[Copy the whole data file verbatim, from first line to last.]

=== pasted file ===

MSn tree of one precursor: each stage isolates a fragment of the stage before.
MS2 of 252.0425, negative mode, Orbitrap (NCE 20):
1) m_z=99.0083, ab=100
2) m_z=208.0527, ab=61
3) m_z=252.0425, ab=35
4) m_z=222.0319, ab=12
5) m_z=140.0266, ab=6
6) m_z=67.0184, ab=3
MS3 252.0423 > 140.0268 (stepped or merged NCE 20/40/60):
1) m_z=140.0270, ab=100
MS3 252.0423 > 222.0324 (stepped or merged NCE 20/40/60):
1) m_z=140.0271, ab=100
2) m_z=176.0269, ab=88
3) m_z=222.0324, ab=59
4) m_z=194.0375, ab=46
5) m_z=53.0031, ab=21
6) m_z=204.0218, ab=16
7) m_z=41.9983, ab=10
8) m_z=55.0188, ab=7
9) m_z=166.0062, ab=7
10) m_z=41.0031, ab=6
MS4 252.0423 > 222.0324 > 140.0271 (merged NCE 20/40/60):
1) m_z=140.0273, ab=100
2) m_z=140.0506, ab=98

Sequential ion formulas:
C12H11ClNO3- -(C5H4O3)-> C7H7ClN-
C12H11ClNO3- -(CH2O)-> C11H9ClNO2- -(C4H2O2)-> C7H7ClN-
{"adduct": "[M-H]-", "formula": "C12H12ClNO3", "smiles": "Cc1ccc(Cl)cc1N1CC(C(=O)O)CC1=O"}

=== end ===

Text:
MSn tree of one precursor: each stage isolates a fragment of the stage before.
MS2 of 252.0425, negative mode, Orbitrap (NCE 20):
1) m_z=99.0083, ab=100
2) m_z=208.0527, ab=61
3) m_z=252.0425, ab=35
4) m_z=222.0319, ab=12
5) m_z=140.0266, ab=6
6) m_z=67.0184, ab=3
MS3 252.0423 > 140.0268 (stepped or merged NCE 20/40/60):
1) m_z=140.0270, ab=100
MS3 252.0423 > 222.0324 (stepped or merged NCE 20/40/60):
1) m_z=140.0271, ab=100
2) m_z=176.0269, ab=88
3) m_z=222.0324, ab=59
4) m_z=194.0375, ab=46
5) m_z=53.0031, ab=21
6) m_z=204.0218, ab=16
7) m_z=41.9983, ab=10
8) m_z=55.0188, ab=7
9) m_z=166.0062, ab=7
10) m_z=41.0031, ab=6
MS4 252.0423 > 222.0324 > 140.0271 (merged NCE 20/40/60):
1) m_z=140.0273, ab=100
2) m_z=140.0506, ab=98

Sequential ion formulas:
C12H11ClNO3- -(C5H4O3)-> C7H7ClN-
C12H11ClNO3- -(CH2O)-> C11H9ClNO2- -(C4H2O2)-> C7H7ClN-
{"adduct": "[M-H]-", "formula": "C12H12ClNO3", "smiles": "Cc1ccc(Cl)cc1N1CC(C(=O)O)CC1=O"}